* **Typed?:** Does the object contain type information? In other
  words, will it provide useful feedback if you pass the wrong type of
  argument to a procedure?
* **Managed?:** Does the object perform automatic memory management?
  In other words, will the memory automatically be freed during
  garbage collection, to prevent memory leaks? Or do you have to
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  manually free the memory when you are done using the object?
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* **Static?:** Will the memory address always stay the same, or might
  it change when the garbage collector runs? A static address makes it
  safe to store a pointer to the memory inside another struct, or to
  pass it to libraries that store the pointer and use it later.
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* **Armor?:** Does it return an armor instance? In other words, can it
  have extra slots for metadata, and an
  [armor printer](https://wiki.call-cc.org/eggref/5/jiffi#define-armor-printer)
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  to make debugging easier?
* **Safety:** Overall, how careful do you need to be to avoid crashes
  and security vulnerabilities?
* **Performance:** Overall, how much impact does it have on
  performance (memory and CPU usage, garbage collector performance),
  if you create a very large number of objects?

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| Name         | Typed?   | Managed? | Static? | Armor?  | Safety      | Performance¹ |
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|-------------:|:--------:|:--------:|:-------:|:-------:|:------------|:-------------|
| `alloc`      | **Yes²** | No       | **Yes** | No      | Very unsafe | Good         |
| `alloc/blob` | No       | **Yes**  | No      | No      | Unsafe      | Very good    |
| `make`       | **Yes**  | No       | **Yes** | **Yes** | Safe        | Okay         |
| `make/af`    | **Yes**  | **Yes**  | **Yes** | **Yes** | Very safe   | Bad          |
| `make/blob`  | **Yes**  | **Yes**  | No      | **Yes** | Safe        | Good         |

¹ Formal benchmarks are not yet available, so the performance here is
really just a guess based on experience.

² `alloc` returns a [tagged pointer](https://wiki.call-cc.org/man/5/Module%20(chicken%20memory)#tagged-pointers),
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which is tagged with the armor name, as a symbol. This makes debug
messages more informative, and you could use it to implement your own
type checking. But, Jiffi unwrappers do not check that a pointer has
the correct tag, so by default there is no feedback if a user passes
the wrong pointer types to a function.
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## When should an armor be a child of another armor?

> **Section summary:** Creating a parent-child relationship between
> armors helps ensure proper cleanup and prevent certain kinds of
> memory-related bugs.

Sometimes two objects (structs, unions, or arrays) are related to each
other, so that one object "owns" some data, and the other object uses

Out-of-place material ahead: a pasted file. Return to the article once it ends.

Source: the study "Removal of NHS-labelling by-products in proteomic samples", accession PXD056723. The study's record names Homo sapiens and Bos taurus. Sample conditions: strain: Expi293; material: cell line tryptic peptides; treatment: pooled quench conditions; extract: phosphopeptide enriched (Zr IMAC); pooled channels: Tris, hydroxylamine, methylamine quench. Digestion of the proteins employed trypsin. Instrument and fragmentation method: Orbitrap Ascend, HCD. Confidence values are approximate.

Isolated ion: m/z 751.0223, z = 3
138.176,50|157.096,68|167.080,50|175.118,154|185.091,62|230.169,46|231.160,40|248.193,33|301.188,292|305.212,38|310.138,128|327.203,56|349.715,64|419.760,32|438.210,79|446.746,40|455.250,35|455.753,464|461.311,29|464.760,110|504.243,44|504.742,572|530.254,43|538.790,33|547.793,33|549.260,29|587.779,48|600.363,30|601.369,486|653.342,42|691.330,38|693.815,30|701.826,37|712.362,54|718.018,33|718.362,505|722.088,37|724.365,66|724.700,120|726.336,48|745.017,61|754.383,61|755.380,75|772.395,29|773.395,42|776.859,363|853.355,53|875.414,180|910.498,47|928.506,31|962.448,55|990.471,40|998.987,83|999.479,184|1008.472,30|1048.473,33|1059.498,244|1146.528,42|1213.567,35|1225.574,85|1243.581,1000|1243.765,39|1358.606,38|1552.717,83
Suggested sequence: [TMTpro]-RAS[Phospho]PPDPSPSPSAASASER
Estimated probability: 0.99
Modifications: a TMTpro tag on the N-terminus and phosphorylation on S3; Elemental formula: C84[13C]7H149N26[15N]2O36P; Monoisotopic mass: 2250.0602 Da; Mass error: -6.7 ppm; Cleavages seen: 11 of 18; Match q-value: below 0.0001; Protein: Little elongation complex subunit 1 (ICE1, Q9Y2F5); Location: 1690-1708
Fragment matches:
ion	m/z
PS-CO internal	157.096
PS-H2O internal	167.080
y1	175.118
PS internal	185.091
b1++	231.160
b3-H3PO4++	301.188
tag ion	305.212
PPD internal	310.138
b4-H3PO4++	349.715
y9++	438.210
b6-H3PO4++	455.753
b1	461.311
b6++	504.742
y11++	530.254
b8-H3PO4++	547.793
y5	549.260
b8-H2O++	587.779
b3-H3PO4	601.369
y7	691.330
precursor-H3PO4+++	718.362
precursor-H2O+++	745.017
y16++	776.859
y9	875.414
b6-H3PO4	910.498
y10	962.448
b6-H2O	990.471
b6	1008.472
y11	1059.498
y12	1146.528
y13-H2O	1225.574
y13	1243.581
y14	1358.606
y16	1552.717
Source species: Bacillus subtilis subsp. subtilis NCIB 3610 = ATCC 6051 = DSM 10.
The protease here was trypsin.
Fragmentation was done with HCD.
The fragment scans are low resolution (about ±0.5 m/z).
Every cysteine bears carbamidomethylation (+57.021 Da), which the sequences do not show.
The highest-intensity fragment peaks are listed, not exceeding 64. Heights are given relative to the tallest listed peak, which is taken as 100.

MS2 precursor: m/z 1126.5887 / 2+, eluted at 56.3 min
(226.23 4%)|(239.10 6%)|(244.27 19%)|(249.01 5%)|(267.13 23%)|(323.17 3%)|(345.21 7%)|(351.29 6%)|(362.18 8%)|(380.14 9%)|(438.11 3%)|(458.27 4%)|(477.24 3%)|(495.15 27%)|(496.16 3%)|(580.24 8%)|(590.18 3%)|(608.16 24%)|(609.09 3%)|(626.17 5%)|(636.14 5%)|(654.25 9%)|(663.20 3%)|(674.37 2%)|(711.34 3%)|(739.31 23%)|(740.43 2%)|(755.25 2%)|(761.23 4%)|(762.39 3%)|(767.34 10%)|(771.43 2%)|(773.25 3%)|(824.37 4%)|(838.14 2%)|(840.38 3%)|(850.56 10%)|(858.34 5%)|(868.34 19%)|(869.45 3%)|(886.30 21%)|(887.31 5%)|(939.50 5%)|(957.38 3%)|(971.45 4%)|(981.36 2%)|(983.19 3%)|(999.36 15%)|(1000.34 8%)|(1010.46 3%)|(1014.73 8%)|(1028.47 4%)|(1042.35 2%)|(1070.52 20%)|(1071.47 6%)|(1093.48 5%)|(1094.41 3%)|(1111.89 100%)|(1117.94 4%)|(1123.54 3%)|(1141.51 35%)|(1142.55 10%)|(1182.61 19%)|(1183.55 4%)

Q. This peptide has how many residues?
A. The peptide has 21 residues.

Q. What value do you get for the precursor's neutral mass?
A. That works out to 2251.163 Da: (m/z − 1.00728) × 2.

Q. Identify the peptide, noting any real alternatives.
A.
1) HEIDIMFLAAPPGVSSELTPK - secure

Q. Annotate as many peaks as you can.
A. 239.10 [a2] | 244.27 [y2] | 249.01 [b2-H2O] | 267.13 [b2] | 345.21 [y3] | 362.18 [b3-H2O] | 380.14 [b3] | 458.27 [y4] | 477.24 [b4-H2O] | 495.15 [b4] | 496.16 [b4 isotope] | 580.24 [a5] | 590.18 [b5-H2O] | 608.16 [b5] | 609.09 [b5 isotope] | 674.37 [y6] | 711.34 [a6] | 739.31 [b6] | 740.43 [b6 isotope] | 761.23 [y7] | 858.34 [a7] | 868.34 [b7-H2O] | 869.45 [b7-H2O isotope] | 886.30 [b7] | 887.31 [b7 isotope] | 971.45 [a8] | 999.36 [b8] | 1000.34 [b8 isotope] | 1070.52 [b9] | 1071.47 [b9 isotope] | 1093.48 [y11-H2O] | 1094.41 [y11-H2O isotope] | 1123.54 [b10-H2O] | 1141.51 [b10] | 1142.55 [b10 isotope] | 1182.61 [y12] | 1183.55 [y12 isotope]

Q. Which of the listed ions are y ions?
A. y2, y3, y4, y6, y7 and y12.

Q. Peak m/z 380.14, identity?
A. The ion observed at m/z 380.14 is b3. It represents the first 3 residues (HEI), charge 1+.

part of the data. In Jiffi, the object that owns the data is called
the "parent", and the object that uses the data is called the "child".

A common example is an array of structs: the array is the parent
because it owns the data, and each struct is a child of the array
because it uses part of the array's data. Another example is a parent
struct with a field that holds another struct by value, or holds a
pointer to another struct that the parent is responsible for freeing.
There are many possible variations of parent and child, but the
important characteristics of a parent-child relationship in Jiffi are:

1. After the parent's data is freed, its children are no longer valid.
2. A child's data must not be freed except by freeing the parent.

Jiffi supports creating
[parent-child relationships](https://wiki.call-cc.org/eggref/5/jiffi#armor-children)
between armors. This helps prevent crashes and security
vulnerabilities caused by use-after-free bugs:

* The parent armor will not be garbage collected while any child armor
  is still using the parent's data (in other words, until all children
  have been garbage collected or
  [nullified](https://wiki.call-cc.org/eggref/5/jiffi#nullify-armor)).
* If the parent armor
  [tracks its children](https://wiki.call-cc.org/eggref/5/jiffi#armor-tracks-children),
  all child armors will be nullified if the parent is manually freed
  or nullified.
* Calling a [struct freer](https://wiki.call-cc.org/eggref/5/jiffi#struct-freer)
  or an [array freer](https://wiki.call-cc.org/eggref/5/jiffi#array-freer)
  on the child will only nullify the child armor, not actually free
  the data. (Trying to free part of the parent's memory could cause a
  crash, or could accidentally free *all* of the parent's memory.)

Internally, creating the relationship modifies the child armor to
store a strong reference to the parent; and, if the parent tracks its
children, modifies the parent armor to store a weak reference to the
child. An armor can have at most one parent, and can have any number
of children.

If you are using multiple SRFI-18 threads, you may need to enable
thread safety on some parent armors, as described in the next section.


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## When should I enable armor thread safety?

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> **Section summary:** If you use multiple SRFI-18 threads to call
> certain procedures on an armor that tracks its children, you should
> enable thread safety to prevent a race condition.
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If you use multiple
[SRFI-18](https://wiki.call-cc.org/eggref/5/srfi-18) threads in your